There are other kinds of captives that followers of Jesus ought to stand up for. An editorial in Friday's Tribune said, "Hundreds of people are under arrest or have disappeared [in El Salvador]. All independent press and broadcasting have been destroyed by the army and the oligarchy. What is left of the press is controlled by the hard right hand and the armed forces." Whether you think the elections in El Salvador today are a sham or not, the point is this: there are right-wing and left-wing governments in this world which imprison people and dispense with people in ways that would enrage us if they were applied to our own family. The global application of the golden rule means we must speak up against forces that usurp the place of God.
Martin Niemöller died three weeks ago at the age of 92. He was a German pastor who survived the Dachau concentration camp. He once said, "In Germany they came first for the communists, and I didn't speak up because I wasn't a communist. Then they came for the Jews, and I didn't speak up because I wasn't a Jew. Then they came for the trade-unionists, and I didn't speak up because I wasn't a trade-unionist. Then they came for the Catholics, and I didn't speak up because I was a Protestant. Then they came for me, and by that time no one was left to speak up" (Christian Century, March 21–28, 1984, p. 296).
But the followers of Jesus will pray and speak and work not only against unjust captivity but also against disease. Many will become doctors and nurses and give themselves especially where there is much misery and little medicine. Others of you will visit the sick and bring comfort and strength. Others will seek the gift of faith and healing to pray for miracles of recovery. But nobody who follows Jesus will be indifferent to disability and disease. Freely we have received our health, freely let us give.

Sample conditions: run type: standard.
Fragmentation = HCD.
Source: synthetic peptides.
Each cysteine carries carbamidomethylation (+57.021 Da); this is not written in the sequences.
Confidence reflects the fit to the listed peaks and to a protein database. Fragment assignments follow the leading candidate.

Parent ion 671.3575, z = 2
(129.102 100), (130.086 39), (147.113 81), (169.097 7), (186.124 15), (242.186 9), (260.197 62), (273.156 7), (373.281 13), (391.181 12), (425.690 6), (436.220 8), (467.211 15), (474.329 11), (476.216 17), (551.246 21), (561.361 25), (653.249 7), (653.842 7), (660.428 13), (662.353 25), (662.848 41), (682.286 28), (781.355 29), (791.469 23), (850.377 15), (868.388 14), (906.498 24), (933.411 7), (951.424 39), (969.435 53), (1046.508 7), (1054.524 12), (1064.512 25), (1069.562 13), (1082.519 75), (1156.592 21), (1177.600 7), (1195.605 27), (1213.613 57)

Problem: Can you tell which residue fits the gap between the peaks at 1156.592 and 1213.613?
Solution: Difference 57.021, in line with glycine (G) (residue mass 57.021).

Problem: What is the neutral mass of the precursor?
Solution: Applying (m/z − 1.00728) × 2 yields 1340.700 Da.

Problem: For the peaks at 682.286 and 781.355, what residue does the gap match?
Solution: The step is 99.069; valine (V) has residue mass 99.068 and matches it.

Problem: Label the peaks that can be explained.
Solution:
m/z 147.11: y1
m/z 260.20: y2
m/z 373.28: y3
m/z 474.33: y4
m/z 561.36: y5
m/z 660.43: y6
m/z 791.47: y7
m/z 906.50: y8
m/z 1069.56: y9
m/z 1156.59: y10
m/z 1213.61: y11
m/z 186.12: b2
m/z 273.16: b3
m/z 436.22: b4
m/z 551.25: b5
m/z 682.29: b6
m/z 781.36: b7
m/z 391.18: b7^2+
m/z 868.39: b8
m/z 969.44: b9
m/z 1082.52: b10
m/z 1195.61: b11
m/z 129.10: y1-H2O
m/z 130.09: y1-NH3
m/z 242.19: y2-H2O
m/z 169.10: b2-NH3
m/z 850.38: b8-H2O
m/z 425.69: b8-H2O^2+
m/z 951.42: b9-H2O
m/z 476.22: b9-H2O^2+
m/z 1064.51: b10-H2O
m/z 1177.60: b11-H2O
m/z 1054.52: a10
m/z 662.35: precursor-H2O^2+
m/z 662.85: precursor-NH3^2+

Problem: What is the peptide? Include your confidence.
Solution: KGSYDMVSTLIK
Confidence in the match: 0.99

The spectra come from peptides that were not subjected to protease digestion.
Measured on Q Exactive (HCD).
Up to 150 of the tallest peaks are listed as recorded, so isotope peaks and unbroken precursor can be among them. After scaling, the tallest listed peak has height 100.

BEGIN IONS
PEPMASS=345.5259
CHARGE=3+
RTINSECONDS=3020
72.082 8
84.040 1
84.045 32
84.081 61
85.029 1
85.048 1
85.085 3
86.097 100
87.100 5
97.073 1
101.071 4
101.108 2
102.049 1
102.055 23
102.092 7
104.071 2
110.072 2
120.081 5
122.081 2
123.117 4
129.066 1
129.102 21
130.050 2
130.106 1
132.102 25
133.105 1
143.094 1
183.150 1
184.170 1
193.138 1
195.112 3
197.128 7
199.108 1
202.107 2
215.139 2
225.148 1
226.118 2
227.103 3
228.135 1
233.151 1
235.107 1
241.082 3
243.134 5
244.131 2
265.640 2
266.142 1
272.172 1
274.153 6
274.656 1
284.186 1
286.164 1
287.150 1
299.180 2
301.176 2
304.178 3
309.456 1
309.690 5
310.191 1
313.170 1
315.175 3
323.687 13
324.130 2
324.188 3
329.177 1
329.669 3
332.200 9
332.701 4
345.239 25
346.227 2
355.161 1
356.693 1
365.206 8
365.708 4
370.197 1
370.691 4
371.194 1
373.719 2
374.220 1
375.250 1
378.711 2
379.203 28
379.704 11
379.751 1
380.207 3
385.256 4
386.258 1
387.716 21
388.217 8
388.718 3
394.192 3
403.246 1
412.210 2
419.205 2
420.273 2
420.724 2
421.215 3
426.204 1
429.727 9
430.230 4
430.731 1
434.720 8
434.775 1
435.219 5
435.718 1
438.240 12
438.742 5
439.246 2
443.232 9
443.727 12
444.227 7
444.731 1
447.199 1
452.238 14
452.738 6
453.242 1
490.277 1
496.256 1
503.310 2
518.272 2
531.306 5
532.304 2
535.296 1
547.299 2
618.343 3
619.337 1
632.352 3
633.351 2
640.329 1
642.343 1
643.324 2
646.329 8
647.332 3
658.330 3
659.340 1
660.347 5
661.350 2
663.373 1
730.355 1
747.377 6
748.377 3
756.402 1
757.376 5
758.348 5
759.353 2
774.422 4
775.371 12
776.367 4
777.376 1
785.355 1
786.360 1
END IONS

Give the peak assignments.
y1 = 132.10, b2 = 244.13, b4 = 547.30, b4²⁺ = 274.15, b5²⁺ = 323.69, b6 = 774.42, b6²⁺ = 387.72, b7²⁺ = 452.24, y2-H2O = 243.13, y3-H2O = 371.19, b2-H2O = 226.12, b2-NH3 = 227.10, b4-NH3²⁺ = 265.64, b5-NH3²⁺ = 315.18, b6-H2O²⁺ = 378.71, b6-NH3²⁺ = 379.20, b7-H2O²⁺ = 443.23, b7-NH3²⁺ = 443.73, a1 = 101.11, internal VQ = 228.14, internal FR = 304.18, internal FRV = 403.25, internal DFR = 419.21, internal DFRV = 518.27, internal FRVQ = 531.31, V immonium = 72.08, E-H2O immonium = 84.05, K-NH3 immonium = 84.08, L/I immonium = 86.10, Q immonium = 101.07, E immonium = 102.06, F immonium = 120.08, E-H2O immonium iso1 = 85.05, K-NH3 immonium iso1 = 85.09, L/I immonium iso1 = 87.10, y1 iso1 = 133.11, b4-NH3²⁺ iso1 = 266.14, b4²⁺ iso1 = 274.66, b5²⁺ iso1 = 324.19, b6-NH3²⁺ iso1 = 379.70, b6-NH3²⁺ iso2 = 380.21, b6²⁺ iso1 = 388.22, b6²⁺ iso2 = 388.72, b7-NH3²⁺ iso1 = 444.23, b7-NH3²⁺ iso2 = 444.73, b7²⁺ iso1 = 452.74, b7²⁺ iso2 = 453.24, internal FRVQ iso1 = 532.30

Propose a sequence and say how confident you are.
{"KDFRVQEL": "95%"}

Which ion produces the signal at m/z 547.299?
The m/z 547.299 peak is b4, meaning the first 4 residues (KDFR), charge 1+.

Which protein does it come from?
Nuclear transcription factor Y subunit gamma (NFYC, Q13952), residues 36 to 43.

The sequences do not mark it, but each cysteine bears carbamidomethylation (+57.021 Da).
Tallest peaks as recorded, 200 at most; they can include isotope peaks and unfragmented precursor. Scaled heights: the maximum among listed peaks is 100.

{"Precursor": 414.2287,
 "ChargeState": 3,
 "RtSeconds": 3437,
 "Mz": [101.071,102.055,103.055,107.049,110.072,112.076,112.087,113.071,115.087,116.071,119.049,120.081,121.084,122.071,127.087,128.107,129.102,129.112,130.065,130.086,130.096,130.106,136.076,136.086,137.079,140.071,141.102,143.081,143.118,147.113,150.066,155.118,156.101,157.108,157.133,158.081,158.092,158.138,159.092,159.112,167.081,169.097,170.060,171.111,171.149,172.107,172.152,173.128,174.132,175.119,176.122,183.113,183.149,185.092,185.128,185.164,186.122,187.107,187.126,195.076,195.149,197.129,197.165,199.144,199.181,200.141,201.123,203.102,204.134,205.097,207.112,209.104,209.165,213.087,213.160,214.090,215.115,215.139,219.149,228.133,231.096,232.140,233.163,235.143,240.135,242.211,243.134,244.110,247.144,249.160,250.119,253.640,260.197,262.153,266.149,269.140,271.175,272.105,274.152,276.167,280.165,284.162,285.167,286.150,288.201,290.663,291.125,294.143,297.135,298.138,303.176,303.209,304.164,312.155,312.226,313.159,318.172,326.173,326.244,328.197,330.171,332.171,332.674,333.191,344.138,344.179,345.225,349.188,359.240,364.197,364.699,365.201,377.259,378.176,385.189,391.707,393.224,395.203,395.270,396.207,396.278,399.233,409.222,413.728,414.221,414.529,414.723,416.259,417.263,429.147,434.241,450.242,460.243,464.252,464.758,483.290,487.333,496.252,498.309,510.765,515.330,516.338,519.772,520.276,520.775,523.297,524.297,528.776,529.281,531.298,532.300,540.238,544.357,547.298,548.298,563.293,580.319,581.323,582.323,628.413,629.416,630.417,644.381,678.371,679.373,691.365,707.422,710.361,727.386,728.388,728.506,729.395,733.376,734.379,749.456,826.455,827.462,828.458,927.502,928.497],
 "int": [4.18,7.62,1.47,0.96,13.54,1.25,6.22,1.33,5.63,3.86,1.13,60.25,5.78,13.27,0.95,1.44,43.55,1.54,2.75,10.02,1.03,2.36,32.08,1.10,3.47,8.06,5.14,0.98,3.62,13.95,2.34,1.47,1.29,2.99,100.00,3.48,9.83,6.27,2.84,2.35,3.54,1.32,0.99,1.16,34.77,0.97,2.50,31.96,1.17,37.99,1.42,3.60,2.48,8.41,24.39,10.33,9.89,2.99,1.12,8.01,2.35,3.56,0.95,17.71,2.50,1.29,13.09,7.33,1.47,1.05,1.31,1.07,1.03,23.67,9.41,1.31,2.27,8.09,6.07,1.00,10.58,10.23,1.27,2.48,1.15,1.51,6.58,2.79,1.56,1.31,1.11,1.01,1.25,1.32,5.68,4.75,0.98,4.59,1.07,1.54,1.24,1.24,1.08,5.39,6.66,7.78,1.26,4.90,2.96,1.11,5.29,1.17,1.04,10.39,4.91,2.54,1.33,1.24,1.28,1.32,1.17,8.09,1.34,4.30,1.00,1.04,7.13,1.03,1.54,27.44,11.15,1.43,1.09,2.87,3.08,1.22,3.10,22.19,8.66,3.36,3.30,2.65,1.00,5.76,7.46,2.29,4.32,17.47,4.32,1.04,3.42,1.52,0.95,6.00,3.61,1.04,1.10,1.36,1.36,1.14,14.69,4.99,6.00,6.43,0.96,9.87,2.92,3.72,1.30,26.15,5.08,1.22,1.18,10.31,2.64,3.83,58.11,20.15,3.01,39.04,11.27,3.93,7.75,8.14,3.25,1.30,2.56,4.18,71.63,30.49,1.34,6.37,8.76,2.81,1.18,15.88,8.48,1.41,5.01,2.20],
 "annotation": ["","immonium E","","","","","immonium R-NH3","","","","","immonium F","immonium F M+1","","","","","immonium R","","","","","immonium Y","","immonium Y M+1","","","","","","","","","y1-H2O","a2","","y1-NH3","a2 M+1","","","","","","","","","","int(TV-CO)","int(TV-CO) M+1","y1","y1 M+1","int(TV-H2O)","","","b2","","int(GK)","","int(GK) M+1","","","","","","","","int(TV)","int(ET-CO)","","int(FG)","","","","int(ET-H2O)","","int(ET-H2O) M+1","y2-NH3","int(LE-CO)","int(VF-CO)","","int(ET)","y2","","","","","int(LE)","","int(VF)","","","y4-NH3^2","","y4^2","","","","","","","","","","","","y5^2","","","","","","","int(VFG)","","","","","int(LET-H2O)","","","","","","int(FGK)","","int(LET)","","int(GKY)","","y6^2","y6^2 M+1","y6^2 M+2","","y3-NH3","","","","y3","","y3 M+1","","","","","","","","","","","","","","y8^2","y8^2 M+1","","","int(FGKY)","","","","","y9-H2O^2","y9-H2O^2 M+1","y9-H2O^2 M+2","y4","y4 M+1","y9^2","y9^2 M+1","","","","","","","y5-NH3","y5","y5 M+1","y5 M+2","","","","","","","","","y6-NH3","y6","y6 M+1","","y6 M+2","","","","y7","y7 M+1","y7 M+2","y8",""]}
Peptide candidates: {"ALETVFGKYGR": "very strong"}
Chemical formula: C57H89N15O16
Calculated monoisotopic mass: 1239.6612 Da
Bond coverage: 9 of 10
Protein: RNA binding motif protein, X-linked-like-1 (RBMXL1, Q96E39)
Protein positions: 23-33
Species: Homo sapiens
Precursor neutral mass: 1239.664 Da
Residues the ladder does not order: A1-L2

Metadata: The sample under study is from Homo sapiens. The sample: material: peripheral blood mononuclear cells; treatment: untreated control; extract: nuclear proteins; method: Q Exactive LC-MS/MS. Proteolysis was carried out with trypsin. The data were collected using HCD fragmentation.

Finally, we follow Jesus in setting at liberty the oppressed—the ones who are powerless and abused by the heartless. The Bible is strewn with references to the orphan, the widow, and the sojourner. So it warms my heart to see how much adopting and foster-parenting is happening at Bethlehem, and how the young and old are joining hands with Rollin and others to visit and care for our shut-ins; and how Phaitoon is forming house-churches for the Asians and others are planning new English classes. I was glad that we spent $15,000 to make our church more accessible to the handicapped. I was glad that so many of you attended your caucuses last week and supported resolutions on behalf of the most oppressed and disadvantaged minority in America—the unborn.
When the Spirit of the Lord is upon us and he anoints us to share in the ministry of Jesus, we will pray and speak and work for the release of captives, the recovery of sight for the blind, and the liberty of the oppressed, as long as the acceptable year of the Lord lasts. And then will come the day of vengeance and the day of reward. The tables will be turned. The narrow, rocky Calvary road will open into endless fields of thick green grass and crystal streams and cool winds and warm sunshine, precious friends, perfect health, and the presence of Jesus; and this slight momentary affliction will give way to an eternal weight of glory beyond all comparison.